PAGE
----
It was late. Liujin stood there, leaning against the wooden door. In the moonlight, the ripe grapes hanging on the arbors flickered with a slight fluorescence. Blowing in the wind, the leaves of the old poplar tree sounded lovely. The voice of someone talking blended with the sound of the poplar leaves. Liujin couldn’t hear what he was saying. She knew it was the person who had recently been coming here late every night and sitting on the stone bench near the courtyard gate. At first, this had frightened Liujin and she hadn’t dared to go outside. Time after time, she had peeped out the window. Later on, realizing that this bear-like old man was harmless, she screwed up her courage to go over there. He had sharp eyesight: even in dim light, his eyes were as penetrating as sharp glass. He was busying his hands twisting hemp. He didn’t like to talk with people; his answers to Liujin’s questions were always vague: “I’m not sure . . .” He wasn’t one of her neighbors; then where did he come from? Although he didn’t talk with her, he seemed to enjoy talking to himself. His words kept time with the sound of the wind and the leaves. When the wind stopped, he stopped. This was really strange. Tonight, his voice was louder, and pricking up her ears, Liujin made out a few words: “At noon, in the market . . .” Liujin tried hard to imagine the market scene: piece goods, gold and silver jewelry, raisins, tambourines, foreigners, and so on. But she had no clue about what the old man meant. Even though it was late, a woman was actually singing piteously and plaintively on the other side of the street; it seemed to be a young woman. Could she be singing for the old man? But he apparently wasn’t listening; he was talking to himself. These days, Liujin had grown accustomed to his voice. She thought the old man looked a little like the poplar tree in the courtyard. The poplar tree was old, and so this man must be old, too. Liujin asked: Are you twisting the hemp in order to sell it? He didn’t answer. Sleepy, Liujin went off to bed. Before she fell asleep, she heard the young woman’s song turn sad and shrill. When she arose in the morning, she saw that the old man had left without a trace—not even a bit of hemp had been dropped on the ground. He was really a strange person. When she inquired of the neighbors, they said they didn’t know of such a person. Nor had anyone see him. This made sense, for people generally didn’t go out so late. Liujin knew that she went to bed later than anyone else in the little town: she had formed this habit a long time ago. Still, what about the young woman at night? Judging by the direction of the voice, she seemed to be from Meng Yu’s family. That family bought sheep from the pastures, slaughtered them in the market, and sold the fresh meat. With the strange old man showing up in her yard, Liujin no longer felt desolate and lonely in the autumn nights. She felt a vague affection for him, but she preferred not to clarify the nature of this emotion.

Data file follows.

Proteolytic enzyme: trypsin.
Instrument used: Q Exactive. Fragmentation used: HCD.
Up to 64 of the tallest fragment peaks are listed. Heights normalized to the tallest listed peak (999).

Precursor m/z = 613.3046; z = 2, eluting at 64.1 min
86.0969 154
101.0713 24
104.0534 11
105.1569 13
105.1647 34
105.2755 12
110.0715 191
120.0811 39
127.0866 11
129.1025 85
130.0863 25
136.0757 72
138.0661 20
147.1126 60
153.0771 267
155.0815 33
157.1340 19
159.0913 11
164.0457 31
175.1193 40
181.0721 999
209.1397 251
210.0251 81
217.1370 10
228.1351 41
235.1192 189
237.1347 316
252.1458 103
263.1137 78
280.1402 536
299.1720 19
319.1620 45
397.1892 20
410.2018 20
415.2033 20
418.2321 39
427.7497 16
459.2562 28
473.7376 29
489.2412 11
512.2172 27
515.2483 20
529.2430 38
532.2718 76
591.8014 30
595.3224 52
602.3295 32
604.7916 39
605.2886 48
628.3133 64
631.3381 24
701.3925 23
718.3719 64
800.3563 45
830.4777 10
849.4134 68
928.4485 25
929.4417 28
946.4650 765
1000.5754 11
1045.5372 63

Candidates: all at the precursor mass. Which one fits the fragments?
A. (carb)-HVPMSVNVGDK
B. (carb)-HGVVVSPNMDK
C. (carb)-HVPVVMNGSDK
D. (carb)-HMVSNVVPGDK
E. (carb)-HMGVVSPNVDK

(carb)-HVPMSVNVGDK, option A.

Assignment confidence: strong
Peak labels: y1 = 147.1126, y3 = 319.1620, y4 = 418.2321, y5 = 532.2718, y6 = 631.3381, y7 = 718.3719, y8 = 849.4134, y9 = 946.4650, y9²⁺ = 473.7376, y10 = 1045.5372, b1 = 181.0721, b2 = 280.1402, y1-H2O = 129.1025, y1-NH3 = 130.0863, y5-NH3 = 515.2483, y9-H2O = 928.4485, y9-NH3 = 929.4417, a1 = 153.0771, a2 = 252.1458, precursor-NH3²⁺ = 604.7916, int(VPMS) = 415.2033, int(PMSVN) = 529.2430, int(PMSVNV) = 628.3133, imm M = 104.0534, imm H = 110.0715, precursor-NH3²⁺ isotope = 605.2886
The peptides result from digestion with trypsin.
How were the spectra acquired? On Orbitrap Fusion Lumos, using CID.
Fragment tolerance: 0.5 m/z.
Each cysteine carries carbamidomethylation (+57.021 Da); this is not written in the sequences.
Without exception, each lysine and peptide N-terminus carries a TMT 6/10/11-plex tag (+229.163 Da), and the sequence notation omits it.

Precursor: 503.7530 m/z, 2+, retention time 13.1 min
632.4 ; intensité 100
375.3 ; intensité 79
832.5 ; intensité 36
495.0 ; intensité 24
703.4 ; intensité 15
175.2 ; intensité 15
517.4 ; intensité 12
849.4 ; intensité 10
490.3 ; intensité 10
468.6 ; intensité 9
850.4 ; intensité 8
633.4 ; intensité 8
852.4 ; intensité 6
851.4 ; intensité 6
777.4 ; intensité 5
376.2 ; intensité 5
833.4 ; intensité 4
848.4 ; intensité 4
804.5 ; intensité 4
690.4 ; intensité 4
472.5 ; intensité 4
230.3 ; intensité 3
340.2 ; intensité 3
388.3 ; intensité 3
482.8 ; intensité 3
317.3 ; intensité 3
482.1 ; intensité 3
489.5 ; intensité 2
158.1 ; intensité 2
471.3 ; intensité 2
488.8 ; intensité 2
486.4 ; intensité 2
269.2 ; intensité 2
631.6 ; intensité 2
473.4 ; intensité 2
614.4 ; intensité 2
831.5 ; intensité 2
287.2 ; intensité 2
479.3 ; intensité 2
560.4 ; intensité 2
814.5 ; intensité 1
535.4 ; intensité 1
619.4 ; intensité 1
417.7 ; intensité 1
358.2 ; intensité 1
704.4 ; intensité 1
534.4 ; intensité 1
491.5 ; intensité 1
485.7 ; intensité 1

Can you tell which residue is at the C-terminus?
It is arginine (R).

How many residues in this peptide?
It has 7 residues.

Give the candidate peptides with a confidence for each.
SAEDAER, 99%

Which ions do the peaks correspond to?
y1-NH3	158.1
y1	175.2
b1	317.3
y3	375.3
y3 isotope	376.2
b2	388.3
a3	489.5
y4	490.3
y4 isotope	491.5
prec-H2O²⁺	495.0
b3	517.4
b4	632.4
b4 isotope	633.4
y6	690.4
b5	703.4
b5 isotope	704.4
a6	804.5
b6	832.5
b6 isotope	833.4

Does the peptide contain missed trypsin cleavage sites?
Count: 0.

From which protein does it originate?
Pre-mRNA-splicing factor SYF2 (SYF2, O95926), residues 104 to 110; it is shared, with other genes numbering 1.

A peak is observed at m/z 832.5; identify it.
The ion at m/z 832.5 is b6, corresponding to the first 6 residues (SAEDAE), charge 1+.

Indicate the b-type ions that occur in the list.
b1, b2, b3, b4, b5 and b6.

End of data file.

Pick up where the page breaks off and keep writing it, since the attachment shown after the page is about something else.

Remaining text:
She had lived by herself in this small compound for five years. Before she was born, her parents had moved here from a large industrial city in the interior. Five years ago, her elderly parents went back to their hometown with many others, but she didn’t. Why had she stayed? Why hadn’t she wanted to go to the big city? She had some impressions of the city from her father’s descriptions of it. They were mostly misty impressions, not very reliable. She had tried hard to synthesize these impressions, but without success. And so when her parents packed their bags and prepared to leave this small frontier town to go back to their old home, she began feeling dizzy. She was even unsteady when she walked. Late at night for several days before they left, she heard the cracking sound on the riverside: with her bizarre sense of hearing, she knew the sound came from the poplars. They exploded at intervals until the wee hours. Flustered by the inauspicious sound, she gradually formed a vague idea. When she suggested that she stay behind, her father merely raised his right eyebrow. This was the way he expressed himself whenever something confirmed what he thought. “You’re an adult. It’s your call.” All of a sudden, Liujin realized that he and Mama had been waiting for her to suggest this: she was really an idiot. So she unpacked her suitcase and put everything back where it belonged. True, she was thirty years old: why did she have to live with her parents? When the train started, her parents didn’t lean out the window. She didn’t know what they were thinking about. But when the last car was about to vanish from view, she suddenly saw clearly the big city in the distance. To be precise, it wasn’t a city, but a large white cloud floating in midair, with mirages in the mist. She even saw the apartment in the tall building where her parents lived. She didn’t know why the window was so dark in the strong light. How had she recognized it? Because her mother’s old-style pleated skirt was hanging in front of the window. When she went back, she walked steadily. She was returning to the home that now belonged to her alone. She trembled a little in excitement.